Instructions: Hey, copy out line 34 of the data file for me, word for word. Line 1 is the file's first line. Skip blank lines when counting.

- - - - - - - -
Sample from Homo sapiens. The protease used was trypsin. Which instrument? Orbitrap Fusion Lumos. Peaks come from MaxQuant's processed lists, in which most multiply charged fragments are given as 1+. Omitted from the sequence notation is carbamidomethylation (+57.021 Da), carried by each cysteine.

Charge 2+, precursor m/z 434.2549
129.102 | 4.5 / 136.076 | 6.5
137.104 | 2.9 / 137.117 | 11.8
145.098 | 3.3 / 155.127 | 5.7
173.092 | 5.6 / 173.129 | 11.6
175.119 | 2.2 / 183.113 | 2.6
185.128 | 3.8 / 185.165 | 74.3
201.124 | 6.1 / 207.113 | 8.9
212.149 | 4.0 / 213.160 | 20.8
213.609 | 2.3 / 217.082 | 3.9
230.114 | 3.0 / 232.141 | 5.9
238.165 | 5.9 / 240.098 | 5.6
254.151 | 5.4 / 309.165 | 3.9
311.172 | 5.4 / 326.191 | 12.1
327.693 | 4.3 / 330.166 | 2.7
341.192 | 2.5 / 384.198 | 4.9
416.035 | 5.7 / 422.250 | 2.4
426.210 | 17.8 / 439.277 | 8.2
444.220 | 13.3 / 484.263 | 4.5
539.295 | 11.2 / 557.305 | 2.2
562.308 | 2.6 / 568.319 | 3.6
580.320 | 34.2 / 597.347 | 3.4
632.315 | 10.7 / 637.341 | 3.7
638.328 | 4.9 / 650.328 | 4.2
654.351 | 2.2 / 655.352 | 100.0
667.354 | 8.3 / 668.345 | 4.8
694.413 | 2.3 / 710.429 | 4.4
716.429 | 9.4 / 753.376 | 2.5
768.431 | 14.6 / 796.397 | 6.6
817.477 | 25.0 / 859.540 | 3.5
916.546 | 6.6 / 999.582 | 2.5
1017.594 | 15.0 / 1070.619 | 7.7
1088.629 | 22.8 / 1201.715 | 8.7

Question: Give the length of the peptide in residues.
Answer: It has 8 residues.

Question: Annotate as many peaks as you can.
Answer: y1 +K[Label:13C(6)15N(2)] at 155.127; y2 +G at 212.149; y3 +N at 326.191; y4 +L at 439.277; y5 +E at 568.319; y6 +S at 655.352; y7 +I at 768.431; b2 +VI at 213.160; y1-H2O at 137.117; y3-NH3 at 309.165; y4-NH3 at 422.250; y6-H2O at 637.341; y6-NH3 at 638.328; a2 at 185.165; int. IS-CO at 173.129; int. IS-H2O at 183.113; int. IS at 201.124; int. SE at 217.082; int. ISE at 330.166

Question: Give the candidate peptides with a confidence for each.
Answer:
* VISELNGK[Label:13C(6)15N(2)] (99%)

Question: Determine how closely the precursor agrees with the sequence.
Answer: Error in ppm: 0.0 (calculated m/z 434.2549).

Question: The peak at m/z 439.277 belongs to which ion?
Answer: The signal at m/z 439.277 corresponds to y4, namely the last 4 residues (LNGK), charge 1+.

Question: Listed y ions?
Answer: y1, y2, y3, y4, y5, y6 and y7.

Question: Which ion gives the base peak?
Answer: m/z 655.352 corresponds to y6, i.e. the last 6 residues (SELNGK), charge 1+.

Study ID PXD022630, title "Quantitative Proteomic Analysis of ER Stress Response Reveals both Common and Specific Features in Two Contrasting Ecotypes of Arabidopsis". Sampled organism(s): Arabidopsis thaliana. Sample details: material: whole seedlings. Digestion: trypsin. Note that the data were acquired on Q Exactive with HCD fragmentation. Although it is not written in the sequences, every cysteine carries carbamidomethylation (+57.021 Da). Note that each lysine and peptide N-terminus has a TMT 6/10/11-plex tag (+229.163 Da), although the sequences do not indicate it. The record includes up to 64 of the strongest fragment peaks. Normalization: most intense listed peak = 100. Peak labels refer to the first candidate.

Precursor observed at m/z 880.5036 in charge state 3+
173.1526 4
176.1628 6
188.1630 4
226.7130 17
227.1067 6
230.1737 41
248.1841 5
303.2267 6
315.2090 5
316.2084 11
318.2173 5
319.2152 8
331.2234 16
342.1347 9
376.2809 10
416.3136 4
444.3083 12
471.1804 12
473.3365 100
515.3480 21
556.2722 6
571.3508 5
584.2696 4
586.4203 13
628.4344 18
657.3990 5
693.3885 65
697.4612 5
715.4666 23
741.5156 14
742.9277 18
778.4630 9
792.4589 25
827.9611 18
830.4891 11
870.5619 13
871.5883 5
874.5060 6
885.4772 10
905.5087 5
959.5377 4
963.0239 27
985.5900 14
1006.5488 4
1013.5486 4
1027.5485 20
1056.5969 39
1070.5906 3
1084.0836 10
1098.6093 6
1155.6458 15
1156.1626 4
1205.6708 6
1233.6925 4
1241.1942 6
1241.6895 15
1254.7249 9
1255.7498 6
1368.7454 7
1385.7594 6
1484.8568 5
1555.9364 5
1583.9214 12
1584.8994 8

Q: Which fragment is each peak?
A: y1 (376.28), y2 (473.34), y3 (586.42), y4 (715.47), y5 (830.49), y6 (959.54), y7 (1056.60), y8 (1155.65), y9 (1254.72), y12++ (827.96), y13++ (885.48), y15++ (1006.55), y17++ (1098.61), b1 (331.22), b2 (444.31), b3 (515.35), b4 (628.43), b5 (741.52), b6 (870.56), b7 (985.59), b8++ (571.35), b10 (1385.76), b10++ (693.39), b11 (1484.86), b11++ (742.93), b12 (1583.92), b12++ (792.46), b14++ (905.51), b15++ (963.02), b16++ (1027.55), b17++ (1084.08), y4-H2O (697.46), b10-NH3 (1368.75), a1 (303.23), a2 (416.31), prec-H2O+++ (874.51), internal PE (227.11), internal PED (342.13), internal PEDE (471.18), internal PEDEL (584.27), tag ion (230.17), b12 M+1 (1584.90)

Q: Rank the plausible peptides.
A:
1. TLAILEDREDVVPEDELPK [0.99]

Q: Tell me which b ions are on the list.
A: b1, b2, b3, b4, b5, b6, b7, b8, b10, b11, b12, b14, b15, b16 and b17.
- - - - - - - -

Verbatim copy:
1088.629 | 22.8 / 1201.715 | 8.7